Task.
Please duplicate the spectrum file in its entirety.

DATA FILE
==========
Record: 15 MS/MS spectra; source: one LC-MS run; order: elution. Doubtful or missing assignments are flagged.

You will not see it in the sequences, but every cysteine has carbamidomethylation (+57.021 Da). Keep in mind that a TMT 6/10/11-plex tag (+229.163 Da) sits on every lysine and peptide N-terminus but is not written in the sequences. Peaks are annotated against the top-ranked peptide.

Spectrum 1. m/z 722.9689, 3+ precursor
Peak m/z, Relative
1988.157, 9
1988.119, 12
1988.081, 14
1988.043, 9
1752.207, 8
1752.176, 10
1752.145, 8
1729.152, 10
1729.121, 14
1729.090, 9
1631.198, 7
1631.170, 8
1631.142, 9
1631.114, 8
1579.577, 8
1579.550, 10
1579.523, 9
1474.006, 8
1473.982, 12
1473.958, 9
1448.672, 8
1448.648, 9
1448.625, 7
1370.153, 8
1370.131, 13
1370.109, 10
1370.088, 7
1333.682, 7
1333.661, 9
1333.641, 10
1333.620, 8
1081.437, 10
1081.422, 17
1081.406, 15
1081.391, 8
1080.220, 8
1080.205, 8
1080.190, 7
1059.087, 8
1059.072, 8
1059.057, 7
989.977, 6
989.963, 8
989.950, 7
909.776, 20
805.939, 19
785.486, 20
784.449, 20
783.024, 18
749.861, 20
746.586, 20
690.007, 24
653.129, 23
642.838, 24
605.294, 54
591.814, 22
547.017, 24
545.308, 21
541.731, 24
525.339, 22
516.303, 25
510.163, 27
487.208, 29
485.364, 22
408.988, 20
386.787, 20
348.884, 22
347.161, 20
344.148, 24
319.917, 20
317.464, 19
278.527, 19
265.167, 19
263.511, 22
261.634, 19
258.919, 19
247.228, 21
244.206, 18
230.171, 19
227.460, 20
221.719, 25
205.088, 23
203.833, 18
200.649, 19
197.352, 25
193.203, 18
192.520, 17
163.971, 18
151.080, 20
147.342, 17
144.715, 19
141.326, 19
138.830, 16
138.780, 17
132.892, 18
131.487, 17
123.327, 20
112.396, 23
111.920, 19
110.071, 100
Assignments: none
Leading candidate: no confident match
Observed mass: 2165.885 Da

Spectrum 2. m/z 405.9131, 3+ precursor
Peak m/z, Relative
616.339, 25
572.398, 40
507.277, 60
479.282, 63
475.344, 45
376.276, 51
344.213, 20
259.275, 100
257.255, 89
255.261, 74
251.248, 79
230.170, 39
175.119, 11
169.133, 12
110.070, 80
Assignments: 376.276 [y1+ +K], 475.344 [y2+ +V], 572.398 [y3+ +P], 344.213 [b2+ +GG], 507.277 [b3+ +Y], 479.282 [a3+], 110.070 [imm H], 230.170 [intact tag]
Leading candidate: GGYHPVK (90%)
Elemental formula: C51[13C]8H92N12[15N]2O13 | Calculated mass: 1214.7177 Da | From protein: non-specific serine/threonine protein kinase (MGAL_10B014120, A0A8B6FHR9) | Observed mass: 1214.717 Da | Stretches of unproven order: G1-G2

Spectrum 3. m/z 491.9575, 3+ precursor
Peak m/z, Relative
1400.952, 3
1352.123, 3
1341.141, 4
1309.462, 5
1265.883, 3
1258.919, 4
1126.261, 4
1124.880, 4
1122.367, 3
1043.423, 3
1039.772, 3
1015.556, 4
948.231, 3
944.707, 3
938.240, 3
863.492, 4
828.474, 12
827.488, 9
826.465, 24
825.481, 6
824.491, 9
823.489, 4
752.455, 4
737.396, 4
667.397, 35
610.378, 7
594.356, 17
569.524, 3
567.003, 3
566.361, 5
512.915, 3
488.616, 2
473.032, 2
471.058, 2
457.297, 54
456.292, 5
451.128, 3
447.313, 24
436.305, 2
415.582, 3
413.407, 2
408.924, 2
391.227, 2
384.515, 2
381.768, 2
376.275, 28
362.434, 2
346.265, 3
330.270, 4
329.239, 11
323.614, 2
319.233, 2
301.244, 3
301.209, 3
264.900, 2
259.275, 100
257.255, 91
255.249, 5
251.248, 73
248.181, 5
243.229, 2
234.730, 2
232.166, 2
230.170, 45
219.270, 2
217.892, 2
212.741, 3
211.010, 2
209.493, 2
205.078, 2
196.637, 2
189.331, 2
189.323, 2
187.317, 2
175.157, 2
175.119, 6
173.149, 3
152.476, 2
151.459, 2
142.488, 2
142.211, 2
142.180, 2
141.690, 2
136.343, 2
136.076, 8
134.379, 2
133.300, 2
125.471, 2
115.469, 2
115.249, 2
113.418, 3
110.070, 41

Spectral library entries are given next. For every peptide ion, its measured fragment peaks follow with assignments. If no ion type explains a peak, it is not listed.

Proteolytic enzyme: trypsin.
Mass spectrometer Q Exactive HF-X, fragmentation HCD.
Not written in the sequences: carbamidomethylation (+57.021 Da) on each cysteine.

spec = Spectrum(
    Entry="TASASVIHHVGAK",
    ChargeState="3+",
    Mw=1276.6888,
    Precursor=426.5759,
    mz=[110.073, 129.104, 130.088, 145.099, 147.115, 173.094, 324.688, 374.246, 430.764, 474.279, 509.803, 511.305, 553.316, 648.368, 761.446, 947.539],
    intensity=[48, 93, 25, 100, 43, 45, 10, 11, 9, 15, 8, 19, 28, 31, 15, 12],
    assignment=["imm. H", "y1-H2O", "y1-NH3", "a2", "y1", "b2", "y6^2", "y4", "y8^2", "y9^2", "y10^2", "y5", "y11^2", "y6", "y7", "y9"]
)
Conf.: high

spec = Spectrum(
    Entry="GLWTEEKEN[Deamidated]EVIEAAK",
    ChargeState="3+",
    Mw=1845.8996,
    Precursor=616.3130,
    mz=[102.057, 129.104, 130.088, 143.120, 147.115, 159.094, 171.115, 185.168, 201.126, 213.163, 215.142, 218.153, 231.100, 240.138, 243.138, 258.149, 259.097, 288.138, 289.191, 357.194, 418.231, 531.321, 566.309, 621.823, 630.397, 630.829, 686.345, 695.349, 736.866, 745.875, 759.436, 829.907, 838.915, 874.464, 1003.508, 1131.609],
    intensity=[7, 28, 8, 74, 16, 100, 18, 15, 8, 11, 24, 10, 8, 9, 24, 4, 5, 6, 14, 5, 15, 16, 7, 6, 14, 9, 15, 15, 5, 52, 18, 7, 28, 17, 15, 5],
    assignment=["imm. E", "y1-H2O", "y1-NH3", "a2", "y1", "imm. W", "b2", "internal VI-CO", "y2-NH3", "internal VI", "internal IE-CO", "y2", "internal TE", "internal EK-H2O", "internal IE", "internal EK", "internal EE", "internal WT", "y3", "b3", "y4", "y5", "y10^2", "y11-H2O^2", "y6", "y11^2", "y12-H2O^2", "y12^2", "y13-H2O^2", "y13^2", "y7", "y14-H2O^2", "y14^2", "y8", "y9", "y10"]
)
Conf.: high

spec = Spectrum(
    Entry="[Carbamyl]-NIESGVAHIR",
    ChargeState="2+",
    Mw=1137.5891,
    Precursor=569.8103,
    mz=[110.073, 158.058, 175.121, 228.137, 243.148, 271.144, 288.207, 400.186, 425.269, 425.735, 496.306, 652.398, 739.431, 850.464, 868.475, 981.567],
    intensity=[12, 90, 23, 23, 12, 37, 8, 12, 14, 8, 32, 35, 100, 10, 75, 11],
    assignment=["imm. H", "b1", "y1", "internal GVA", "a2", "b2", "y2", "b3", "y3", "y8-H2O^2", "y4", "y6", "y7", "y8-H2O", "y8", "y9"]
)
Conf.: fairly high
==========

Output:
Record: 15 MS/MS spectra; source: one LC-MS run; order: elution. Doubtful or missing assignments are flagged.

You will not see it in the sequences, but every cysteine has carbamidomethylation (+57.021 Da). Keep in mind that a TMT 6/10/11-plex tag (+229.163 Da) sits on every lysine and peptide N-terminus but is not written in the sequences. Peaks are annotated against the top-ranked peptide.

Spectrum 1. m/z 722.9689, 3+ precursor
Peak m/z, Relative
1988.157, 9
1988.119, 12
1988.081, 14
1988.043, 9
1752.207, 8
1752.176, 10
1752.145, 8
1729.152, 10
1729.121, 14
1729.090, 9
1631.198, 7
1631.170, 8
1631.142, 9
1631.114, 8
1579.577, 8
1579.550, 10
1579.523, 9
1474.006, 8
1473.982, 12
1473.958, 9
1448.672, 8
1448.648, 9
1448.625, 7
1370.153, 8
1370.131, 13
1370.109, 10
1370.088, 7
1333.682, 7
1333.661, 9
1333.641, 10
1333.620, 8
1081.437, 10
1081.422, 17
1081.406, 15
1081.391, 8
1080.220, 8
1080.205, 8
1080.190, 7
1059.087, 8
1059.072, 8
1059.057, 7
989.977, 6
989.963, 8
989.950, 7
909.776, 20
805.939, 19
785.486, 20
784.449, 20
783.024, 18
749.861, 20
746.586, 20
690.007, 24
653.129, 23
642.838, 24
605.294, 54
591.814, 22
547.017, 24
545.308, 21
541.731, 24
525.339, 22
516.303, 25
510.163, 27
487.208, 29
485.364, 22
408.988, 20
386.787, 20
348.884, 22
347.161, 20
344.148, 24
319.917, 20
317.464, 19
278.527, 19
265.167, 19
263.511, 22
261.634, 19
258.919, 19
247.228, 21
244.206, 18
230.171, 19
227.460, 20
221.719, 25
205.088, 23
203.833, 18
200.649, 19
197.352, 25
193.203, 18
192.520, 17
163.971, 18
151.080, 20
147.342, 17
144.715, 19
141.326, 19
138.830, 16
138.780, 17
132.892, 18
131.487, 17
123.327, 20
112.396, 23
111.920, 19
110.071, 100
Assignments: none
Leading candidate: no confident match
Observed mass: 2165.885 Da

Spectrum 2. m/z 405.9131, 3+ precursor
Peak m/z, Relative
616.339, 25
572.398, 40
507.277, 60
479.282, 63
475.344, 45
376.276, 51
344.213, 20
259.275, 100
257.255, 89
255.261, 74
251.248, 79
230.170, 39
175.119, 11
169.133, 12
110.070, 80
Assignments: 376.276 [y1+ +K], 475.344 [y2+ +V], 572.398 [y3+ +P], 344.213 [b2+ +GG], 507.277 [b3+ +Y], 479.282 [a3+], 110.070 [imm H], 230.170 [intact tag]
Leading candidate: GGYHPVK (90%)
Elemental formula: C51[13C]8H92N12[15N]2O13 | Calculated mass: 1214.7177 Da | From protein: non-specific serine/threonine protein kinase (MGAL_10B014120, A0A8B6FHR9) | Observed mass: 1214.717 Da | Stretches of unproven order: G1-G2

Spectrum 3. m/z 491.9575, 3+ precursor
Peak m/z, Relative
1400.952, 3
1352.123, 3
1341.141, 4
1309.462, 5
1265.883, 3
1258.919, 4
1126.261, 4
1124.880, 4
1122.367, 3
1043.423, 3
1039.772, 3
1015.556, 4
948.231, 3
944.707, 3
938.240, 3
863.492, 4
828.474, 12
827.488, 9
826.465, 24
825.481, 6
824.491, 9
823.489, 4
752.455, 4
737.396, 4
667.397, 35
610.378, 7
594.356, 17
569.524, 3
567.003, 3
566.361, 5
512.915, 3
488.616, 2
473.032, 2
471.058, 2
457.297, 54
456.292, 5
451.128, 3
447.313, 24
436.305, 2
415.582, 3
413.407, 2
408.924, 2
391.227, 2
384.515, 2
381.768, 2
376.275, 28
362.434, 2
346.265, 3
330.270, 4
329.239, 11
323.614, 2
319.233, 2
301.244, 3
301.209, 3
264.900, 2
259.275, 100
257.255, 91
255.249, 5
251.248, 73
248.181, 5
243.229, 2
234.730, 2
232.166, 2
230.170, 45
219.270, 2
217.892, 2
212.741, 3
211.010, 2
209.493, 2
205.078, 2
196.637, 2
189.331, 2
189.323, 2
187.317, 2
175.157, 2
175.119, 6
173.149, 3
152.476, 2
151.459, 2
142.488, 2
142.211, 2
142.180, 2
141.690, 2
136.343, 2
136.076, 8
134.379, 2
133.300, 2
125.471, 2
115.469, 2
115.249, 2
113.418, 3
110.070, 41

Spectral library entries are given next. For every peptide ion, its measured fragment peaks follow with assignments. If no ion type explains a peak, it is not listed.

Proteolytic enzyme: trypsin.
Mass spectrometer Q Exactive HF-X, fragmentation HCD.
Not written in the sequences: carbamidomethylation (+57.021 Da) on each cysteine.

spec = Spectrum(
    Entry="TASASVIHHVGAK",
    ChargeState="3+",
    Mw=1276.6888,
    Precursor=426.5759,
    mz=[110.073, 129.104, 130.088, 145.099, 147.115, 173.094, 324.688, 374.246, 430.764, 474.279, 509.803, 511.305, 553.316, 648.368, 761.446, 947.539],
    intensity=[48, 93, 25, 100, 43, 45, 10, 11, 9, 15, 8, 19, 28, 31, 15, 12],
    assignment=["imm. H", "y1-H2O", "y1-NH3", "a2", "y1", "b2", "y6^2", "y4", "y8^2", "y9^2", "y10^2", "y5", "y11^2", "y6", "y7", "y9"]
)
Conf.: high

spec = Spectrum(
    Entry="GLWTEEKEN[Deamidated]EVIEAAK",
    ChargeState="3+",
    Mw=1845.8996,
    Precursor=616.3130,
    mz=[102.057, 129.104, 130.088, 143.120, 147.115, 159.094, 171.115, 185.168, 201.126, 213.163, 215.142, 218.153, 231.100, 240.138, 243.138, 258.149, 259.097, 288.138, 289.191, 357.194, 418.231, 531.321, 566.309, 621.823, 630.397, 630.829, 686.345, 695.349, 736.866, 745.875, 759.436, 829.907, 838.915, 874.464, 1003.508, 1131.609],
    intensity=[7, 28, 8, 74, 16, 100, 18, 15, 8, 11, 24, 10, 8, 9, 24, 4, 5, 6, 14, 5, 15, 16, 7, 6, 14, 9, 15, 15, 5, 52, 18, 7, 28, 17, 15, 5],
    assignment=["imm. E", "y1-H2O", "y1-NH3", "a2", "y1", "imm. W", "b2", "internal VI-CO", "y2-NH3", "internal VI", "internal IE-CO", "y2", "internal TE", "internal EK-H2O", "internal IE", "internal EK", "internal EE", "internal WT", "y3", "b3", "y4", "y5", "y10^2", "y11-H2O^2", "y6", "y11^2", "y12-H2O^2", "y12^2", "y13-H2O^2", "y13^2", "y7", "y14-H2O^2", "y14^2", "y8", "y9", "y10"]
)
Conf.: high

spec = Spectrum(
    Entry="[Carbamyl]-NIESGVAHIR",
    ChargeState="2+",
    Mw=1137.5891,
    Precursor=569.8103,
    mz=[110.073, 158.058, 175.121, 228.137, 243.148, 271.144, 288.207, 400.186, 425.269, 425.735, 496.306, 652.398, 739.431, 850.464, 868.475, 981.567],
    intensity=[12, 90, 23, 23, 12, 37, 8, 12, 14, 8, 32, 35, 100, 10, 75, 11],
    assignment=["imm. H", "b1", "y1", "internal GVA", "a2", "b2", "y2", "b3", "y3", "y8-H2O^2", "y4", "y6", "y7", "y8-H2O", "y8", "y9"]
)
Conf.: fairly high